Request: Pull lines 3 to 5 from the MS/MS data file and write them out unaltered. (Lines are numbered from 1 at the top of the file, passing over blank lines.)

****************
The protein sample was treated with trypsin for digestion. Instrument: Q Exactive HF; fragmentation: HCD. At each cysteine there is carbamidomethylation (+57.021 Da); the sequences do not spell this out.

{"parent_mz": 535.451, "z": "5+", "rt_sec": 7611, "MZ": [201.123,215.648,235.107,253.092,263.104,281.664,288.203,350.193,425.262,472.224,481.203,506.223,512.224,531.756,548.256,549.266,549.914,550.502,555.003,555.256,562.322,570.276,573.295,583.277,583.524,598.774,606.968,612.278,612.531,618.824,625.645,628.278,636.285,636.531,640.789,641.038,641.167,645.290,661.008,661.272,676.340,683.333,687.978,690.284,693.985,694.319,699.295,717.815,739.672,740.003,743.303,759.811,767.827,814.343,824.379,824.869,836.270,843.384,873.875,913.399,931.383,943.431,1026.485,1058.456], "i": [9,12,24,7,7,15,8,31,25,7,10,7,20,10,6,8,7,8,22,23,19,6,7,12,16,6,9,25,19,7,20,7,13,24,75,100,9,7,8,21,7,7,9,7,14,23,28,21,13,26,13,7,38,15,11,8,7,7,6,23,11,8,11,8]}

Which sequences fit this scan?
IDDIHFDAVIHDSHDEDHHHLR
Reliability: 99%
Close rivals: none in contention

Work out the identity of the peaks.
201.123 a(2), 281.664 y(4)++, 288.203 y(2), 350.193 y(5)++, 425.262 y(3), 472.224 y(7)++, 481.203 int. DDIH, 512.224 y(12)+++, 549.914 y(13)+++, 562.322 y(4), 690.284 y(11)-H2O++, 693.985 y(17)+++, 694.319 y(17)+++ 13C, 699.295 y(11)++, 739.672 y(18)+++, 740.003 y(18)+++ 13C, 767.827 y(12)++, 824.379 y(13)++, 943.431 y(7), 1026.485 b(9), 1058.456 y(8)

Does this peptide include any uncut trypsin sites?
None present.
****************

Which sequences fit this scan?
IDDIHFDAVIHDSHDEDHHHLR
Reliability: 99%